OJ Develops

Thoughts on software development. .NET | C# | Azure

Adaptable Software: Motivation

29 March 2023

There is a pattern that I keep noticing in the software projects that I have been a part of. It’s that 1) the speed with which the software is modified tends to go down over time and 2) the chance of introducing bugs along with the modifications tends to go up over time.


This is a bad thing for everyone involved:

  Software owner Developer Software users
Decrease in velocity Changes of the same complexity cost more to develop Developers are less productive Requested features take longer
Increase in % chance of introducing bugs Implementing bug-free features cost more to develop Focus shifts away from creativity and more toward just making things work Bad experience while using the app

There are many reasons for this, some regarding people practices, some regarding coding practices, and some a little bit of both.

Regardless of the reason, I believe that it is of primary importance to constantly keep these two metrics in mind during the software development process. These two metrics can serve as the guiding light when making both technical and non-technical decisions.

In other words, these two metrics can inform an opinionated approach to developing software.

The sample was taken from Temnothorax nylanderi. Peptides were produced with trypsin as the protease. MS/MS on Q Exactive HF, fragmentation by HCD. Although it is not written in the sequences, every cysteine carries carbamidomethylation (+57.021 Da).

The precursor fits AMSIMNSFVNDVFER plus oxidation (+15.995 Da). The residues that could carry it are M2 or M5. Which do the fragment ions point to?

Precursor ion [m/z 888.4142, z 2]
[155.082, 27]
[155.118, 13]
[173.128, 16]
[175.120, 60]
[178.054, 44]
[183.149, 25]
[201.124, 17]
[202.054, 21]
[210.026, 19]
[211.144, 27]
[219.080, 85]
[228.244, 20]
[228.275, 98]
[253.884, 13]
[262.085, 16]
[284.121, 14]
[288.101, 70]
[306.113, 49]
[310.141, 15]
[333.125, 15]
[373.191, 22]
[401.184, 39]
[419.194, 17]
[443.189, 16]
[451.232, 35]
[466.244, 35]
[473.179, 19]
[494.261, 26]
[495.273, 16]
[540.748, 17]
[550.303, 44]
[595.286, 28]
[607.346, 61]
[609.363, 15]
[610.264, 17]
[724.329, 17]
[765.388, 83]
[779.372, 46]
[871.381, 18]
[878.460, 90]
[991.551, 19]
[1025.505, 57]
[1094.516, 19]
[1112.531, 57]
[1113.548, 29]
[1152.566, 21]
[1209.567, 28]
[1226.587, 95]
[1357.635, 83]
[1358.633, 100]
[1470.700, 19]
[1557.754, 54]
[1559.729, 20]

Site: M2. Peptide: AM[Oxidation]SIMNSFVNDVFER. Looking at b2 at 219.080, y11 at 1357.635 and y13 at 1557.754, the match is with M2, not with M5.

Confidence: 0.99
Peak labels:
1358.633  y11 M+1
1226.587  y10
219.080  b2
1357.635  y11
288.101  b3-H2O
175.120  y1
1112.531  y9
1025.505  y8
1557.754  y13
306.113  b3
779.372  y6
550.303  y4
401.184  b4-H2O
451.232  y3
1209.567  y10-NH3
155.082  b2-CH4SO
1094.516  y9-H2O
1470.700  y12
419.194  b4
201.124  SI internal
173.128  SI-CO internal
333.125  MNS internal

Here are some questions whose answers are typically hotly debated when asked without context but can be easily answered if those two metrics are the primary consideration:

  1. What software architecture should we go with?
  2. When should we implement automated testing?
  3. When should we set up CI/CD?

If those two metrics were the primary considerations, then in most cases, these would be the answers:

  1. Something that probably does not have elaborate layers or abstractions to begin with
  2. As soon as possible
  3. As soon as possible

From my experience, I would say there’s a non-negligible portion of software where:

  1. The architecture is created with elaborate layers or abstractions to begin with
  2. Automated testing is non-existent, or is an afterthought at best
  3. CI/CD is non-existent, or is an afterthought at best

All of which contribute both to a decrease in velocity and an increase in % chance of introducing bugs.

I believe that having those two metrics as the guiding light throughout the entire software development process would result in a better-looking graph, perhaps one that looks more like this:


Which is way better than the first graph I showed.